Technology is commoditizing physical space. Real estate owners and operators must adapt to remain relevant.

Historically, real estate assets enjoyed a set of advantages that, taken together, worked to preserve their value and limit the amount and type of competitors faced by their owners. These advantages include:

1. The importance of location as a key differentiator between assets, grounded in the scarcity of central and differentiated locations. A location’s value is derived from the level of accessibility and visibility as well from its ability to lend credibility and market positioning to its tenants;

2. The information asymmetry between owners of large asset and their tenants or potential competitors. Those on the inside had exclusive data on pricing and occupancy as well as other proprietary information related to planning and operation that those on the outside could only obtain at a considerable cost, over a long period of time, if at all;

3. The high switching costs for tenants bound by long-term contracts, yet-to-be-amortized capital expenditures, and with limited access to information about alternatives.

4. The scarcity of capital and of providers of capital. Meaning that established players had scale and relationship advantages over smaller or newer participants; and

5. In some cases, the ability to maintain (legal) relationships with related authorities and benefit from unique access and incentives that are not available or known to new or smaller market entrants.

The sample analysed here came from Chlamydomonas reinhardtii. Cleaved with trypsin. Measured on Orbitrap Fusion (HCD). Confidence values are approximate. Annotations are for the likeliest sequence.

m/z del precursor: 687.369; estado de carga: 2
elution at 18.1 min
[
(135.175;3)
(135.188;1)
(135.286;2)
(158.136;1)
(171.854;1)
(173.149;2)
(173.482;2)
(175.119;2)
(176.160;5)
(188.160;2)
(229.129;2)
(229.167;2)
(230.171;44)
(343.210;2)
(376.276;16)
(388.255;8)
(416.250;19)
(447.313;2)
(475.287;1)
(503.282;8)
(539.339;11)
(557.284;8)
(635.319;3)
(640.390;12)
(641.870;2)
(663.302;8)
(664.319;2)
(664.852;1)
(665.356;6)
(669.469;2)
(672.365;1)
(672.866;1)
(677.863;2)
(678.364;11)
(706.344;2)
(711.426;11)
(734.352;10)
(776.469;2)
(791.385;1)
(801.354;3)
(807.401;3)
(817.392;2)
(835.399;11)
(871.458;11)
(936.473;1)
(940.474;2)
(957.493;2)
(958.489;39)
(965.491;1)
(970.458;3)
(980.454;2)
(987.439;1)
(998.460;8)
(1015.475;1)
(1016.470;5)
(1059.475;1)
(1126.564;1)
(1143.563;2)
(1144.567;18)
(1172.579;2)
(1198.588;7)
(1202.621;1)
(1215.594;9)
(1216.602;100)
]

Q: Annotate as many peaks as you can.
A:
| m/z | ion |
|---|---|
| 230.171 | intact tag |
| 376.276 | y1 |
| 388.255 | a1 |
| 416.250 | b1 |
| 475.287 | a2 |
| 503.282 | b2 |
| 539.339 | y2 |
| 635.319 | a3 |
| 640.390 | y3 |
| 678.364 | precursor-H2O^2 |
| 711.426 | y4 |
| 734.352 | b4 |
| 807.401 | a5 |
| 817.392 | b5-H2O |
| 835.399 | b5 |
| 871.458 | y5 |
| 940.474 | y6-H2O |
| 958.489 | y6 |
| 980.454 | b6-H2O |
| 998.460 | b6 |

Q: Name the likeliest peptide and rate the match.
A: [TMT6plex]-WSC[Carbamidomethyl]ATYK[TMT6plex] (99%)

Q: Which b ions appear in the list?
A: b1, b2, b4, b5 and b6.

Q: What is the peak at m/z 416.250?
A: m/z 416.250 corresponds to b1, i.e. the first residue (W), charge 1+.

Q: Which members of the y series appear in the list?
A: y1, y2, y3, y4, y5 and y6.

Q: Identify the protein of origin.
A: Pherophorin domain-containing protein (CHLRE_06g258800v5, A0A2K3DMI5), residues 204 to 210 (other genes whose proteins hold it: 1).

Technological and social developments are undermining each of these defenses. They diminish the importance of location by facilitating remote work and change the way in which we shop and socialize; they democratize access to capital and information; they introduce models of shared and on-demand usage, reducing tenants’ switching costs; and they change the way in which demand is generated, redefining real estate visibility and accessibility.

The crumbling of traditional defenses puts many real estate assets at the risk of being commoditized — undifferentiated and dependent on online aggregators and tech operators. This brings to mind the Smiling Curve, originally used to illustrate how profits (“value”) are distributed along the supply chain of the electronics industry.

The curve shows how the commoditization of physical products works to shift profits from those who build and manufacture (the middle of the supply chain) towards those engaged in R&D and concept development (beginning of the chain) and those engaged in sales and customer support (the end of the chain).

For example, value in the supply chain for personal computers is captured by those who develop proprietary software and components and those who specialize in marketing and online sales. Those who actually “build” the computer capture a fraction of its value.

Developers and traditional operators are at the risk of becoming stuck in the middle of the supply chain, with profits flowing to ventures that specialize in developing attractive concepts, brands, and technologies on one side and those who specialize in aggregating and marketing inventory on the other.

This means that the overall yield extracted from real estate assets may rise, but a growing part of it will come from non-traditional business models and captured by new or innovative players. Ultimately, on-demand “space as a service” might replace ownership and long leases altogether in many segments.

The automobile industry offers some guidance: Long term commitment shifts towards on-demand usage, and software companies are eating incumbents.

Funds and owners that focus on the value and operation of individual assets and lack the mandate or the scale to acquire or develop broader capabilities will be at a disadvantage. The ability to create synergies between assets within a portfolio is no longer just an advantage, but a necessity. The ability to innovate and differentiate is no longer an advantage; it is critical.